The numerically obtained results are quite close to the correct value with 100 observations. Simpson's Rule is generally satisfactory for functions of a single variable when the function has continuous derivatives. With a single-dimensional quadratic function, 3 observations (n = 1 in the expression above) yields an accurate solution since Simpson's rule is based on a piece-wise quadratic approximation.

Monte Carlo Method

An alternative way to estimate the integral is through simulation. The procedure is called the Monte Carlo method. To estimate an integral we draw a number of random observations of the function with the range of the integration variables and use the average of the observations as an estimate of the integral. With a single variable of integration, an observation of the function is determined using a randomly selected value within the range of the variable.

For the moment assume that the range of integration is from 0 to 1. To estimate the integral and at the same time find the variance of the estimate, we divide the total number of observations into samples of 30. The mean of the observations is computed for each sample. The grand mean of the 30 sample means is the estimate of the integral. An estimate of the variance of integral is obtained from the variance of the sample means.

When the range of integration is not [0,1], the estimate of the integral and its variance must be adjusted for the range. Because we have used 30 samples, we can use the consequences of the Central Limit Theorem to create a confidence limit.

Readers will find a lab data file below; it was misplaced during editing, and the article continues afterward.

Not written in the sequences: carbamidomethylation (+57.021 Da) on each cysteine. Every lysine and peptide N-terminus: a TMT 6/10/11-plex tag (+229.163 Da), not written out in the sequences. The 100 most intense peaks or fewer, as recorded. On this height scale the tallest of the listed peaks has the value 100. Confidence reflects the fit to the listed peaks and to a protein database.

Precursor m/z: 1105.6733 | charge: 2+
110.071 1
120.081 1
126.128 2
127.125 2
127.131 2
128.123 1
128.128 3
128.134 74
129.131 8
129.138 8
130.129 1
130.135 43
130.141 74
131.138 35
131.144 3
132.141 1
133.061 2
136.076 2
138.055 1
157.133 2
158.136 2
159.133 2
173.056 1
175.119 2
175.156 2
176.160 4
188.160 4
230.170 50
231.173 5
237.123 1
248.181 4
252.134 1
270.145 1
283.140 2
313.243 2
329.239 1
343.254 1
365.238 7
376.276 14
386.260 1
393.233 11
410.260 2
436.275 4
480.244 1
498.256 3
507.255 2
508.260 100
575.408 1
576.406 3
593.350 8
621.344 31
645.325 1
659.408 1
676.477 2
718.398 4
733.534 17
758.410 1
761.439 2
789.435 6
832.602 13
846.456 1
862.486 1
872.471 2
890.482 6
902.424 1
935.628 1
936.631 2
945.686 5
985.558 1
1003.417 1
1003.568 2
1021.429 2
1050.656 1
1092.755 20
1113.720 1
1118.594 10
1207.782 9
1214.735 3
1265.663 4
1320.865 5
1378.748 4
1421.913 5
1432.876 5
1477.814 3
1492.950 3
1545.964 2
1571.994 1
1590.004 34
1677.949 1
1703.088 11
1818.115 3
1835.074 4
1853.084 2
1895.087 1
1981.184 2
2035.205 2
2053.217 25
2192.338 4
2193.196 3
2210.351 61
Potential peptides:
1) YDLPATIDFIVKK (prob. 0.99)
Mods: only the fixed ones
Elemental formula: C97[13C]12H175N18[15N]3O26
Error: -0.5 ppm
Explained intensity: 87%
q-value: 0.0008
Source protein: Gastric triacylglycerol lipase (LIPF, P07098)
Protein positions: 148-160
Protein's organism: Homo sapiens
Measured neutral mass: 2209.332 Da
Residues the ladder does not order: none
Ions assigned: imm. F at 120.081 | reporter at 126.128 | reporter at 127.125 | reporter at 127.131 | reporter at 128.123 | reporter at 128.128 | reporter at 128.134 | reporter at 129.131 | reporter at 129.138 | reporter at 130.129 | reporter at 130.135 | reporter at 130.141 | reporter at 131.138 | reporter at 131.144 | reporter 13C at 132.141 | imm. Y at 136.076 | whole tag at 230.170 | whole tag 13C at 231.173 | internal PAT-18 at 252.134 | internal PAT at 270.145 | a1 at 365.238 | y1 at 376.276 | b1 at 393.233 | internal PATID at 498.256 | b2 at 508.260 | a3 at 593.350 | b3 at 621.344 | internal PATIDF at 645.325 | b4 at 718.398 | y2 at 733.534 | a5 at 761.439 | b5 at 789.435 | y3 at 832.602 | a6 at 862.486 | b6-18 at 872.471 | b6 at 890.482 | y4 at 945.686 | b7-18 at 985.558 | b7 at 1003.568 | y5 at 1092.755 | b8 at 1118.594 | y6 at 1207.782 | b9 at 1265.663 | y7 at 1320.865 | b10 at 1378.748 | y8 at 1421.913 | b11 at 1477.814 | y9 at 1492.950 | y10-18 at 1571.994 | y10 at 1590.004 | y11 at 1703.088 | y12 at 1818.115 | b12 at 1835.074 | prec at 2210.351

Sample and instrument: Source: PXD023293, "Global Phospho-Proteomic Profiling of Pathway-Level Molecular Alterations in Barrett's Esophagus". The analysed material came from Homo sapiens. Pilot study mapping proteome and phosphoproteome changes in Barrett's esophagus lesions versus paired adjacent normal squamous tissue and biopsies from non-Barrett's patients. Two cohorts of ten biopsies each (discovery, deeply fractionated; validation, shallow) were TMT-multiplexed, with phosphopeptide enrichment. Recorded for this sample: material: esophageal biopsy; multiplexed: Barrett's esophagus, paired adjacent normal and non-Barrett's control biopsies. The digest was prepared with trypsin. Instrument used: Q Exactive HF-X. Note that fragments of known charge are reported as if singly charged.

The results for the example are shown for three different numbers of observations.

For the Monte-Carlo integration method, observations of the independent variables are randomly selected, 120 in this case. The average function value of the observations multiplied by the range provides an estimate of the integral, presented shown in cell B18. Since the result is a random variable, we estimate the standard deviation of the integral estimate, presented in cell B19. Because of the Central Limit Theorem the mean of the sample means is approximately Normally distributed, so we use the Normal distribution to provide a confidence limit for the integral. The confidence level in B21 can be changed by the user. Formulas in cells C21 and D21 show the range of the confidence limit. With a larger number of observations, the standard deviation of the estimate and the width of the confidence interval is decreased. To decrease the standard deviation of the estimate by a factor of 10, the number of observations must be increased by a factor of 100. This is illustrated by comparing the standard deviation with 120 observations (0.01156) with the standard deviation for 12000 observations (0.00117).